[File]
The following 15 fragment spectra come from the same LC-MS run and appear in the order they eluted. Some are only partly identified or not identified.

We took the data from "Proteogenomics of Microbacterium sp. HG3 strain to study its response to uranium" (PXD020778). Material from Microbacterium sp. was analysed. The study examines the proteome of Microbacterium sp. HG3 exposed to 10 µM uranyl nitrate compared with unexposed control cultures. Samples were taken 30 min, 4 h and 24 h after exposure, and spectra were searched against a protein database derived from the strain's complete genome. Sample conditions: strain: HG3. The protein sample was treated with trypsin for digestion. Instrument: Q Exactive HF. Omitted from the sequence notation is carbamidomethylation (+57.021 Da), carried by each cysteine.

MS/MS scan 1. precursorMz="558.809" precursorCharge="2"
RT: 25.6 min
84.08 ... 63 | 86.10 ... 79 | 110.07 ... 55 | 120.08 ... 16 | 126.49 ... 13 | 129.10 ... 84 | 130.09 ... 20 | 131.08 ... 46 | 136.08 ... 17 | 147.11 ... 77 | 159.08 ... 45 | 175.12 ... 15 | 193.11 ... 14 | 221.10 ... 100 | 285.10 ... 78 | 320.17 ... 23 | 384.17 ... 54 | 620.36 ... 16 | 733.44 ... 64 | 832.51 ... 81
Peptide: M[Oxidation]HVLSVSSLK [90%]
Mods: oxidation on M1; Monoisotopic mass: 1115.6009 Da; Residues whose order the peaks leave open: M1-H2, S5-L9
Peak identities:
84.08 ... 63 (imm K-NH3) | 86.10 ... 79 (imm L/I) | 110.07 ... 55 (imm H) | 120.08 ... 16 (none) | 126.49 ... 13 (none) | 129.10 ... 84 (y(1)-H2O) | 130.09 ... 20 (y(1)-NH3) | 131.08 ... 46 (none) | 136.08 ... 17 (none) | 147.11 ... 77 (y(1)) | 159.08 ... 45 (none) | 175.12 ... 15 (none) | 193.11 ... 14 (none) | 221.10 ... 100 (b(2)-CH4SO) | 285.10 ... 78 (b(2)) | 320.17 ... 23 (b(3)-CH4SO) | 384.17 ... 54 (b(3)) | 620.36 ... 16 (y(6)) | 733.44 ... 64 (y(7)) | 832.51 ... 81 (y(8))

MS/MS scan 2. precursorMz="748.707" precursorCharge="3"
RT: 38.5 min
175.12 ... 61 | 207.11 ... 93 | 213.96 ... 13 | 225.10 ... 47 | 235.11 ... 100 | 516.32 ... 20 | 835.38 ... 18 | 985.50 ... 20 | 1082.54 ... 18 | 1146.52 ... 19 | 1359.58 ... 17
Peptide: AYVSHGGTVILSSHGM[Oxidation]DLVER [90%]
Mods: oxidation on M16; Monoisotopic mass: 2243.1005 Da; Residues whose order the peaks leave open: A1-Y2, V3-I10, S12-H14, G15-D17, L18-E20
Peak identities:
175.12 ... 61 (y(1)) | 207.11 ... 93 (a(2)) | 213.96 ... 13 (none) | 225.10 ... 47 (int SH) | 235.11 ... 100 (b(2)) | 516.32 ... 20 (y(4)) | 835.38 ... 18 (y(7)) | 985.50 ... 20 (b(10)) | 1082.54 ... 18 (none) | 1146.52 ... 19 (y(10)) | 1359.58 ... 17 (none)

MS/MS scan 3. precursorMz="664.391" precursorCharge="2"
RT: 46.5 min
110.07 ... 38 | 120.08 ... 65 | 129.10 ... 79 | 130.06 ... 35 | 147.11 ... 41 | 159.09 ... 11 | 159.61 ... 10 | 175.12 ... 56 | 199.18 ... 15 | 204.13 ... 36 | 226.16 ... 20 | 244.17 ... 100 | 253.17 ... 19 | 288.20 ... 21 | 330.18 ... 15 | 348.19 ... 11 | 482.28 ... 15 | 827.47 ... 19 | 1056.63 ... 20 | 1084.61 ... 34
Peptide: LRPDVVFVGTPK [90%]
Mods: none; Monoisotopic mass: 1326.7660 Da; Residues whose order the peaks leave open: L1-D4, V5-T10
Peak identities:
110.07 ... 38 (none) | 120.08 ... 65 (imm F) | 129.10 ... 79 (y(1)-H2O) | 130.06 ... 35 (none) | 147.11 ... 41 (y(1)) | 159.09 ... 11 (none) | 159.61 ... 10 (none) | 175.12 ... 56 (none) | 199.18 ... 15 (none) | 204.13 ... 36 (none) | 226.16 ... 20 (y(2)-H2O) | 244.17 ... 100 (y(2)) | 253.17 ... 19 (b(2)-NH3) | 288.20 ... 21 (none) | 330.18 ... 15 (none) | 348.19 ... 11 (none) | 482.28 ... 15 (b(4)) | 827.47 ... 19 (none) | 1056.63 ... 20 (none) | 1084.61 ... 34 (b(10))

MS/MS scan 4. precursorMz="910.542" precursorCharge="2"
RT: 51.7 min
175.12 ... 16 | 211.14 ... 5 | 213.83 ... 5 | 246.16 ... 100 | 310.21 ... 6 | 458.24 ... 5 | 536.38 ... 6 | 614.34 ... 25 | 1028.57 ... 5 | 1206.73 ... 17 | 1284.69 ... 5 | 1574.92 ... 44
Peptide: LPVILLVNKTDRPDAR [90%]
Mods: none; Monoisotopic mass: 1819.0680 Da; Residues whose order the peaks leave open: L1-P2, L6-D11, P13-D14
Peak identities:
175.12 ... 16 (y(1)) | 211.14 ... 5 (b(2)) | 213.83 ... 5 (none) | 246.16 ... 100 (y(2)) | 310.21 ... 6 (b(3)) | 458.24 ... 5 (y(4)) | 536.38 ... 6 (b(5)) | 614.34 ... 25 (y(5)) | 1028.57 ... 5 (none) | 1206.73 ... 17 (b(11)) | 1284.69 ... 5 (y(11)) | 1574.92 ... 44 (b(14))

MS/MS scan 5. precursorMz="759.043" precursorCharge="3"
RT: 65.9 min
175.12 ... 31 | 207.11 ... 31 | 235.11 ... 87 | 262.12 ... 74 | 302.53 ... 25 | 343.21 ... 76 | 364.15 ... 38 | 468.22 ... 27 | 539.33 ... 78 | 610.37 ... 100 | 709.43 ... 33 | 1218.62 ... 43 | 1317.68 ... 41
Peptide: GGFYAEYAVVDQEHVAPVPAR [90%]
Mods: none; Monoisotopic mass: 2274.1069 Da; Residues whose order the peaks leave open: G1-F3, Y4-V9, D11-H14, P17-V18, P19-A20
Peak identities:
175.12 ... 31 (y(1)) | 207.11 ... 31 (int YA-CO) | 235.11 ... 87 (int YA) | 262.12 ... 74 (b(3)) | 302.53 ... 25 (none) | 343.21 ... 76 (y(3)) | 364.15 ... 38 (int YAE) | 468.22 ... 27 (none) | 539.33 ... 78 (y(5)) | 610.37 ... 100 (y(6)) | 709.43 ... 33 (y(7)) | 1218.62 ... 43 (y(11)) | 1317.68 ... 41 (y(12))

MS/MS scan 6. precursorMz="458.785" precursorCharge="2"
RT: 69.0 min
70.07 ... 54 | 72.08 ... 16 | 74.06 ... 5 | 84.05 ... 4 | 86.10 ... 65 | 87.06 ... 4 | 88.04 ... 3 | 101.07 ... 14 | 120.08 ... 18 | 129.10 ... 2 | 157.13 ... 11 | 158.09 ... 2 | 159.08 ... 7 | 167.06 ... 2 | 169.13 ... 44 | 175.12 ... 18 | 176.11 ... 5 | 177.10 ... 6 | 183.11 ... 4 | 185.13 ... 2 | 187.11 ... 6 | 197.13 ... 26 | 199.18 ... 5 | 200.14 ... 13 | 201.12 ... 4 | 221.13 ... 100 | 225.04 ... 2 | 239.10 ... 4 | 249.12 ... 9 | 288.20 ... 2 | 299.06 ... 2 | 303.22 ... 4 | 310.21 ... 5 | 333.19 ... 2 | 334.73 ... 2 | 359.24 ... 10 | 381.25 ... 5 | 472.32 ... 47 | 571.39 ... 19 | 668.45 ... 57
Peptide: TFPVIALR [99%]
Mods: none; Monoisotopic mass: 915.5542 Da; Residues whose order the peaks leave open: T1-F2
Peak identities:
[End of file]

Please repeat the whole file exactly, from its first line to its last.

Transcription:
The following 15 fragment spectra come from the same LC-MS run and appear in the order they eluted. Some are only partly identified or not identified.

We took the data from "Proteogenomics of Microbacterium sp. HG3 strain to study its response to uranium" (PXD020778). Material from Microbacterium sp. was analysed. The study examines the proteome of Microbacterium sp. HG3 exposed to 10 µM uranyl nitrate compared with unexposed control cultures. Samples were taken 30 min, 4 h and 24 h after exposure, and spectra were searched against a protein database derived from the strain's complete genome. Sample conditions: strain: HG3. The protein sample was treated with trypsin for digestion. Instrument: Q Exactive HF. Omitted from the sequence notation is carbamidomethylation (+57.021 Da), carried by each cysteine.

MS/MS scan 1. precursorMz="558.809" precursorCharge="2"
RT: 25.6 min
84.08 ... 63 | 86.10 ... 79 | 110.07 ... 55 | 120.08 ... 16 | 126.49 ... 13 | 129.10 ... 84 | 130.09 ... 20 | 131.08 ... 46 | 136.08 ... 17 | 147.11 ... 77 | 159.08 ... 45 | 175.12 ... 15 | 193.11 ... 14 | 221.10 ... 100 | 285.10 ... 78 | 320.17 ... 23 | 384.17 ... 54 | 620.36 ... 16 | 733.44 ... 64 | 832.51 ... 81
Peptide: M[Oxidation]HVLSVSSLK [90%]
Mods: oxidation on M1; Monoisotopic mass: 1115.6009 Da; Residues whose order the peaks leave open: M1-H2, S5-L9
Peak identities:
84.08 ... 63 (imm K-NH3) | 86.10 ... 79 (imm L/I) | 110.07 ... 55 (imm H) | 120.08 ... 16 (none) | 126.49 ... 13 (none) | 129.10 ... 84 (y(1)-H2O) | 130.09 ... 20 (y(1)-NH3) | 131.08 ... 46 (none) | 136.08 ... 17 (none) | 147.11 ... 77 (y(1)) | 159.08 ... 45 (none) | 175.12 ... 15 (none) | 193.11 ... 14 (none) | 221.10 ... 100 (b(2)-CH4SO) | 285.10 ... 78 (b(2)) | 320.17 ... 23 (b(3)-CH4SO) | 384.17 ... 54 (b(3)) | 620.36 ... 16 (y(6)) | 733.44 ... 64 (y(7)) | 832.51 ... 81 (y(8))

MS/MS scan 2. precursorMz="748.707" precursorCharge="3"
RT: 38.5 min
175.12 ... 61 | 207.11 ... 93 | 213.96 ... 13 | 225.10 ... 47 | 235.11 ... 100 | 516.32 ... 20 | 835.38 ... 18 | 985.50 ... 20 | 1082.54 ... 18 | 1146.52 ... 19 | 1359.58 ... 17
Peptide: AYVSHGGTVILSSHGM[Oxidation]DLVER [90%]
Mods: oxidation on M16; Monoisotopic mass: 2243.1005 Da; Residues whose order the peaks leave open: A1-Y2, V3-I10, S12-H14, G15-D17, L18-E20
Peak identities:
175.12 ... 61 (y(1)) | 207.11 ... 93 (a(2)) | 213.96 ... 13 (none) | 225.10 ... 47 (int SH) | 235.11 ... 100 (b(2)) | 516.32 ... 20 (y(4)) | 835.38 ... 18 (y(7)) | 985.50 ... 20 (b(10)) | 1082.54 ... 18 (none) | 1146.52 ... 19 (y(10)) | 1359.58 ... 17 (none)

MS/MS scan 3. precursorMz="664.391" precursorCharge="2"
RT: 46.5 min
110.07 ... 38 | 120.08 ... 65 | 129.10 ... 79 | 130.06 ... 35 | 147.11 ... 41 | 159.09 ... 11 | 159.61 ... 10 | 175.12 ... 56 | 199.18 ... 15 | 204.13 ... 36 | 226.16 ... 20 | 244.17 ... 100 | 253.17 ... 19 | 288.20 ... 21 | 330.18 ... 15 | 348.19 ... 11 | 482.28 ... 15 | 827.47 ... 19 | 1056.63 ... 20 | 1084.61 ... 34
Peptide: LRPDVVFVGTPK [90%]
Mods: none; Monoisotopic mass: 1326.7660 Da; Residues whose order the peaks leave open: L1-D4, V5-T10
Peak identities:
110.07 ... 38 (none) | 120.08 ... 65 (imm F) | 129.10 ... 79 (y(1)-H2O) | 130.06 ... 35 (none) | 147.11 ... 41 (y(1)) | 159.09 ... 11 (none) | 159.61 ... 10 (none) | 175.12 ... 56 (none) | 199.18 ... 15 (none) | 204.13 ... 36 (none) | 226.16 ... 20 (y(2)-H2O) | 244.17 ... 100 (y(2)) | 253.17 ... 19 (b(2)-NH3) | 288.20 ... 21 (none) | 330.18 ... 15 (none) | 348.19 ... 11 (none) | 482.28 ... 15 (b(4)) | 827.47 ... 19 (none) | 1056.63 ... 20 (none) | 1084.61 ... 34 (b(10))

MS/MS scan 4. precursorMz="910.542" precursorCharge="2"
RT: 51.7 min
175.12 ... 16 | 211.14 ... 5 | 213.83 ... 5 | 246.16 ... 100 | 310.21 ... 6 | 458.24 ... 5 | 536.38 ... 6 | 614.34 ... 25 | 1028.57 ... 5 | 1206.73 ... 17 | 1284.69 ... 5 | 1574.92 ... 44
Peptide: LPVILLVNKTDRPDAR [90%]
Mods: none; Monoisotopic mass: 1819.0680 Da; Residues whose order the peaks leave open: L1-P2, L6-D11, P13-D14
Peak identities:
175.12 ... 16 (y(1)) | 211.14 ... 5 (b(2)) | 213.83 ... 5 (none) | 246.16 ... 100 (y(2)) | 310.21 ... 6 (b(3)) | 458.24 ... 5 (y(4)) | 536.38 ... 6 (b(5)) | 614.34 ... 25 (y(5)) | 1028.57 ... 5 (none) | 1206.73 ... 17 (b(11)) | 1284.69 ... 5 (y(11)) | 1574.92 ... 44 (b(14))

MS/MS scan 5. precursorMz="759.043" precursorCharge="3"
RT: 65.9 min
175.12 ... 31 | 207.11 ... 31 | 235.11 ... 87 | 262.12 ... 74 | 302.53 ... 25 | 343.21 ... 76 | 364.15 ... 38 | 468.22 ... 27 | 539.33 ... 78 | 610.37 ... 100 | 709.43 ... 33 | 1218.62 ... 43 | 1317.68 ... 41
Peptide: GGFYAEYAVVDQEHVAPVPAR [90%]
Mods: none; Monoisotopic mass: 2274.1069 Da; Residues whose order the peaks leave open: G1-F3, Y4-V9, D11-H14, P17-V18, P19-A20
Peak identities:
175.12 ... 31 (y(1)) | 207.11 ... 31 (int YA-CO) | 235.11 ... 87 (int YA) | 262.12 ... 74 (b(3)) | 302.53 ... 25 (none) | 343.21 ... 76 (y(3)) | 364.15 ... 38 (int YAE) | 468.22 ... 27 (none) | 539.33 ... 78 (y(5)) | 610.37 ... 100 (y(6)) | 709.43 ... 33 (y(7)) | 1218.62 ... 43 (y(11)) | 1317.68 ... 41 (y(12))

MS/MS scan 6. precursorMz="458.785" precursorCharge="2"
RT: 69.0 min
70.07 ... 54 | 72.08 ... 16 | 74.06 ... 5 | 84.05 ... 4 | 86.10 ... 65 | 87.06 ... 4 | 88.04 ... 3 | 101.07 ... 14 | 120.08 ... 18 | 129.10 ... 2 | 157.13 ... 11 | 158.09 ... 2 | 159.08 ... 7 | 167.06 ... 2 | 169.13 ... 44 | 175.12 ... 18 | 176.11 ... 5 | 177.10 ... 6 | 183.11 ... 4 | 185.13 ... 2 | 187.11 ... 6 | 197.13 ... 26 | 199.18 ... 5 | 200.14 ... 13 | 201.12 ... 4 | 221.13 ... 100 | 225.04 ... 2 | 239.10 ... 4 | 249.12 ... 9 | 288.20 ... 2 | 299.06 ... 2 | 303.22 ... 4 | 310.21 ... 5 | 333.19 ... 2 | 334.73 ... 2 | 359.24 ... 10 | 381.25 ... 5 | 472.32 ... 47 | 571.39 ... 19 | 668.45 ... 57
Peptide: TFPVIALR [99%]
Mods: none; Monoisotopic mass: 915.5542 Da; Residues whose order the peaks leave open: T1-F2
Peak identities: